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What are Differential Voting Rights (DVR) shares?

Differential Voting Rights (DVRs) shares provide shareholders with either higher or lower voting rights in comparison to ordinary shareholders of the company. When a shareholder has higher voting rights in a ratio of 10:1, it means they have 10 votes per share held. Conversely, lower voting rights in a ratio of 1:10 means having 1 vote for every 10 shares held.

However, Indian regulations prohibit companies from issuing equity shares with higher voting rights. As a result, the DVR shares available in the market typically have limited voting rights. These shares are traded on the stock exchange similar to ordinary shares but often at a discounted price and with a higher dividend.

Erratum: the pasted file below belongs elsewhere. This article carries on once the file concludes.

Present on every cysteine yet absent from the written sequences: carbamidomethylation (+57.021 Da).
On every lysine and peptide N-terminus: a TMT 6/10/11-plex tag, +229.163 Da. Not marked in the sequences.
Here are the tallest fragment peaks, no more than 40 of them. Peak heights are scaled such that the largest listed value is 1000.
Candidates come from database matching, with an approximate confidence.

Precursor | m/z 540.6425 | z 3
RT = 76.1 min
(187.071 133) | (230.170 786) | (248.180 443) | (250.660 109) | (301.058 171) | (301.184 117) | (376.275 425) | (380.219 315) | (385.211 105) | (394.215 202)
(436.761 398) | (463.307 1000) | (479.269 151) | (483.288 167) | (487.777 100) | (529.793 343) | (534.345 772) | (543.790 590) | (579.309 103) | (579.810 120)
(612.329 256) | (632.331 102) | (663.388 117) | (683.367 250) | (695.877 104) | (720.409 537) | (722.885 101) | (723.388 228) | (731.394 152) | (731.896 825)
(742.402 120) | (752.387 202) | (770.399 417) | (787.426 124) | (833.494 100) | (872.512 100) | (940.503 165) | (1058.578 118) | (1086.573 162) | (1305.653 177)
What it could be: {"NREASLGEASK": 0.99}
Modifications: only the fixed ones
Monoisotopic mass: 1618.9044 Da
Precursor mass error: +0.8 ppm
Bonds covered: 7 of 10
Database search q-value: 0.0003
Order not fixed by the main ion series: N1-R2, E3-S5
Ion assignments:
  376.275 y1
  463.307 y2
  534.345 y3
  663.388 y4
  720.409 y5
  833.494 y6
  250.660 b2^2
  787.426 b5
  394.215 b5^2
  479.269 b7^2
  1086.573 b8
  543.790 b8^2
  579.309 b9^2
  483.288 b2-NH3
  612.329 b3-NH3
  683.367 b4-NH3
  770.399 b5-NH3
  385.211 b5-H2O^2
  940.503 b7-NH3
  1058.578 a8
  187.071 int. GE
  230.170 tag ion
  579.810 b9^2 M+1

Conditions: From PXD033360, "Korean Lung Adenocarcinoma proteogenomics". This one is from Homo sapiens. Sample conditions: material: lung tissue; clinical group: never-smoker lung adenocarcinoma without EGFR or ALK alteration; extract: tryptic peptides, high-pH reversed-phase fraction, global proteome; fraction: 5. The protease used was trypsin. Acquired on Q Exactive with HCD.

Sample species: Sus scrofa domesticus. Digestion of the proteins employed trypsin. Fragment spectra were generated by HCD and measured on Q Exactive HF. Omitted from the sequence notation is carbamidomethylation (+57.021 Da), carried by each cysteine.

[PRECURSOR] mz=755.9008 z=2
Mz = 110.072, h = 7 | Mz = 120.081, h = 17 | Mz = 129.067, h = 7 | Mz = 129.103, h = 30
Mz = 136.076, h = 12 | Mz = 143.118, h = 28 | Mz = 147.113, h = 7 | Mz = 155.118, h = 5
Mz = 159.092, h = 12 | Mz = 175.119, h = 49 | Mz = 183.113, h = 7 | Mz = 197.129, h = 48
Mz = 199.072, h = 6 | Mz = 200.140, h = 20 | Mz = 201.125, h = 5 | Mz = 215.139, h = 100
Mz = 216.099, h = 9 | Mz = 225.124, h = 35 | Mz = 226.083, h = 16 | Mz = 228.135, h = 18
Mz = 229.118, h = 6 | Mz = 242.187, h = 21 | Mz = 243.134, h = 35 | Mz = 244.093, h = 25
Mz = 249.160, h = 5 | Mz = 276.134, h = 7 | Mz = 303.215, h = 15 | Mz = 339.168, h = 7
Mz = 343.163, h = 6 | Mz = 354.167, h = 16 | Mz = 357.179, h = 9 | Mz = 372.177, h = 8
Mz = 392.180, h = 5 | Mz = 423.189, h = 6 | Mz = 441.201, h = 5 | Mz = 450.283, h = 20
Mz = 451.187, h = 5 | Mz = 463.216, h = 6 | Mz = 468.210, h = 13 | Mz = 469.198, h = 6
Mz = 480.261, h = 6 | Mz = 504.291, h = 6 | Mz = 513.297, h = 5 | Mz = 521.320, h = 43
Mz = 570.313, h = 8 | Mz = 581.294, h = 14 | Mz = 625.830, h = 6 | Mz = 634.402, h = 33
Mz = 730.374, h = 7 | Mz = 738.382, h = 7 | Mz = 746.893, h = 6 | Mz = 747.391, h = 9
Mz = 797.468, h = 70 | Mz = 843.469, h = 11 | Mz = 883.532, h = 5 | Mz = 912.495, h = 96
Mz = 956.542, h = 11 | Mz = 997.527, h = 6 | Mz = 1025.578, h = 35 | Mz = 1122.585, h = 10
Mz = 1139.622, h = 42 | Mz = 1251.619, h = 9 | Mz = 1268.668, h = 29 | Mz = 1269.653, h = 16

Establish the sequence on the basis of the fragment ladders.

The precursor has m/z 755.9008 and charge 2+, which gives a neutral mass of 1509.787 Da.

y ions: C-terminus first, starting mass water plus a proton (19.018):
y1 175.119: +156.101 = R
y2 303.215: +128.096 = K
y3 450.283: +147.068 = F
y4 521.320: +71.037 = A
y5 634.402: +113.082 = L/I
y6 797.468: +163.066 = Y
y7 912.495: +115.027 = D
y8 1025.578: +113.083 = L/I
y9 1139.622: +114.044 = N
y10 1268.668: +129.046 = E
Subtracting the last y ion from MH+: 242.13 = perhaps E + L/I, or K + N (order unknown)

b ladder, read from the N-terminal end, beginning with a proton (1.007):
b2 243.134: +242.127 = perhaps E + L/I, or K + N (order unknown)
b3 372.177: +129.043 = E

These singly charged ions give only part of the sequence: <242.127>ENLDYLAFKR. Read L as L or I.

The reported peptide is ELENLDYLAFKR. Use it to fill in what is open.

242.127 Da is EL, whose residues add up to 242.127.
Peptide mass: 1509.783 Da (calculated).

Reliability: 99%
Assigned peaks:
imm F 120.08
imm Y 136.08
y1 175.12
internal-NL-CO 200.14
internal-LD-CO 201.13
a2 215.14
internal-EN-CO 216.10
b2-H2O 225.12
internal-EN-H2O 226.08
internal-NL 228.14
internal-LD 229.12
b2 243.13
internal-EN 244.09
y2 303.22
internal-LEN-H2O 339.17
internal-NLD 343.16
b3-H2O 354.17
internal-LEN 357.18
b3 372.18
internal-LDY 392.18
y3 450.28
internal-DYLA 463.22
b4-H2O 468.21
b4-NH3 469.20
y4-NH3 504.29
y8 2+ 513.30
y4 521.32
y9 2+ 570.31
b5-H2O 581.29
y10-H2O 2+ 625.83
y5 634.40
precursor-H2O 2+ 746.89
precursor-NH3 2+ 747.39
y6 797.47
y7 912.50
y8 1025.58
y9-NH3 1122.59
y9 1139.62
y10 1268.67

Example Scenario

A Tata Motor DVR has 10% voting rights compared to an ordinary Tata Motor share.

Tata Motors Tata Motors DVR
Voting Rights 1:1 (1 voting right per share.) 1:10 (1 voting right for every 10 shares held.)
Dividend payout Lower dividend than Tata Motors DVR 5% more dividend than Tata Motors

Reasons for issuing DVRs

  • Prevention of hostile takeover: Since DVRs are issued with limited voting rights, they do not dilute the promoters voting rights and make it difficult for hostile takeovers.
  • Bring in Passive/Retail investors: Passive/Retail investors may not want to indulge in the managerial operations of a business in which they are investing. In most cases, such investors are looking only to make profits. DVR shares are ideal as investors can focus on the dividend generation aspect, without needing to deal with the decision-making aspect of the company. DVR shares are offered at a discount compared to ordinary shares because of the lower voting rights. In turn, investors can acquire more shares at a lower price, thus increasing their dividend earning potential.